Who needs cataract surgery?
You do not need to wait until the cataract is “ripe” anymore. In fact, you can have surgery as soon as your cataract is interfering with your quality of life. You do not have to have a cataract removed just because it is there, but if it is causing you some problems, for example poor vision when it is bright, or difficulty reading road signs when driving, then it would be reasonable to have it removed.
How is the surgery done?
Cataracts are treated by replacing the cloudy lens of your eye with a new lens. There are two options, conventional small incision surgery and bespoke femtosecond laser assisted surgery. The old, cloudy lens is broken and removed using an ultrasound probe. The old lens is replaced by an artificial lens (implant), which is placed inside the eye in the same position as the old one used to be. The strength of the implant is calculated before the operation to ensure that it will suit your eye. The operation is usually carried out through a tiny cut in the eye that seals without any stitches. In fact we can also treat your astigmatism at the same time, if you wish.
How successful is the surgery?
The operation is one of the most successful operations around, with more than 95% getting an improvement in the vision. Note that you may have other eye disease that may cause the outcome not to be as good as some patients you may have talked to. However, the operation should still give you improved eyesight.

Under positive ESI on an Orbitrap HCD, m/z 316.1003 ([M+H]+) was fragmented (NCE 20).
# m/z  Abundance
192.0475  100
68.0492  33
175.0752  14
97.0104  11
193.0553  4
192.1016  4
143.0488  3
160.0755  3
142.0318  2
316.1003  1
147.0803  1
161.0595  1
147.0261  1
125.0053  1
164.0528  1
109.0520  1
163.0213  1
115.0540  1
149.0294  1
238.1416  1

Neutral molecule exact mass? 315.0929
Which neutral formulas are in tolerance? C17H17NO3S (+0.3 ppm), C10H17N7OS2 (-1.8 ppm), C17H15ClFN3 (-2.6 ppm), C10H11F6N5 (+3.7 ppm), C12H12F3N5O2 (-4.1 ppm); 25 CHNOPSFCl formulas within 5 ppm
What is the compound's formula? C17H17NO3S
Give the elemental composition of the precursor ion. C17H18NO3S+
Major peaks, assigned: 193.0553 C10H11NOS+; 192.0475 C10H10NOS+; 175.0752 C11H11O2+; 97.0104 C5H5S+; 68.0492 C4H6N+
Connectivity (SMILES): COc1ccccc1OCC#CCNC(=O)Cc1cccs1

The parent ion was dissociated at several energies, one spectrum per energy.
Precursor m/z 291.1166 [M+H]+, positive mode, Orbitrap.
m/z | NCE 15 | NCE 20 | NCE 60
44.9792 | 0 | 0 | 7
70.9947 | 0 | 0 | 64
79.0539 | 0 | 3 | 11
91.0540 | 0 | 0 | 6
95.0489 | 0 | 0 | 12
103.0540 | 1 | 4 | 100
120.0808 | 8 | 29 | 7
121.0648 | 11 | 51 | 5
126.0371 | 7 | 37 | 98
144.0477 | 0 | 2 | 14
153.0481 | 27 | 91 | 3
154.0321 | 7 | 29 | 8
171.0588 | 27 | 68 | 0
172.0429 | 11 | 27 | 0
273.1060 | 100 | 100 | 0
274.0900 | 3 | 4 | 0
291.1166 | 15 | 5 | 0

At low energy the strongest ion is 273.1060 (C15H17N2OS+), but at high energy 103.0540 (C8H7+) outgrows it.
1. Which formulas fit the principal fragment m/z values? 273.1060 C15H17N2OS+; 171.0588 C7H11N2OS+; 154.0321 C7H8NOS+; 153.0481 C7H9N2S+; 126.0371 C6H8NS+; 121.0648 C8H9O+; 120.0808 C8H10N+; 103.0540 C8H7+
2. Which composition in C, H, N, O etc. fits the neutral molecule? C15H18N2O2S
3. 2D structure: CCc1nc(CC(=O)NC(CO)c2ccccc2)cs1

What are the risks of the surgery?
Cataract surgery, like any other major operation, carries with it the risk of complications although fortunately serious ones are uncommon. The risk of losing one’s vision completely, from infection or haemorrhage at the time of surgery, is extremely rare, affecting less than 1 case per 1000 procedures. If minor complications are included, the recent UK National Cataract Surgery Survey found an overall complication rate of 7.5% but this includes surgeries carried out by junior doctors. However in general terms modern cataract surgery is rightly regarded as being one of the most successful and safe procedures carried out in hospitals today. Fortunately if something would go not according to plan, the complications can be managed by experts in their field within our partnership.
What type of anaesthetic is used?
Most cataract surgery is carried out under local anaesthetic. Some patients also find a sedative helpful.
How long is the hospital stay?
Most cases can be done as a so called day case procedure, allowing you to go home on the day of surgery.
How long is the recovery period?
Within the first week much of the visual improvement from surgery has already been obtained. The vision may alter slightly over the next four weeks or so, but there is very little change after this. For most people a return to full activity is possible within four weeks of surgery, but it is important to discuss this with your surgeon. It is likely you will have to change your spectacles.
What are the do’s and don’ts after surgery?
The main thing you should not do after surgery is rub the eye. With modern surgery techniques, bending over, and heavy lifting are not strictly forbidden anymore. Wash your hair with care, making sure that the water does not go into the eye.
What can you expect after surgery?
For a few days the eye may feel slightly gritty, but this is usually mild. Painkillers are not usually necessary, but drops are used for a few weeks. The eye may be slightly red, but this usually settles over one to three weeks. If the eye goes redder, becomes more painful or you run low on drops you must contact Midland Eye.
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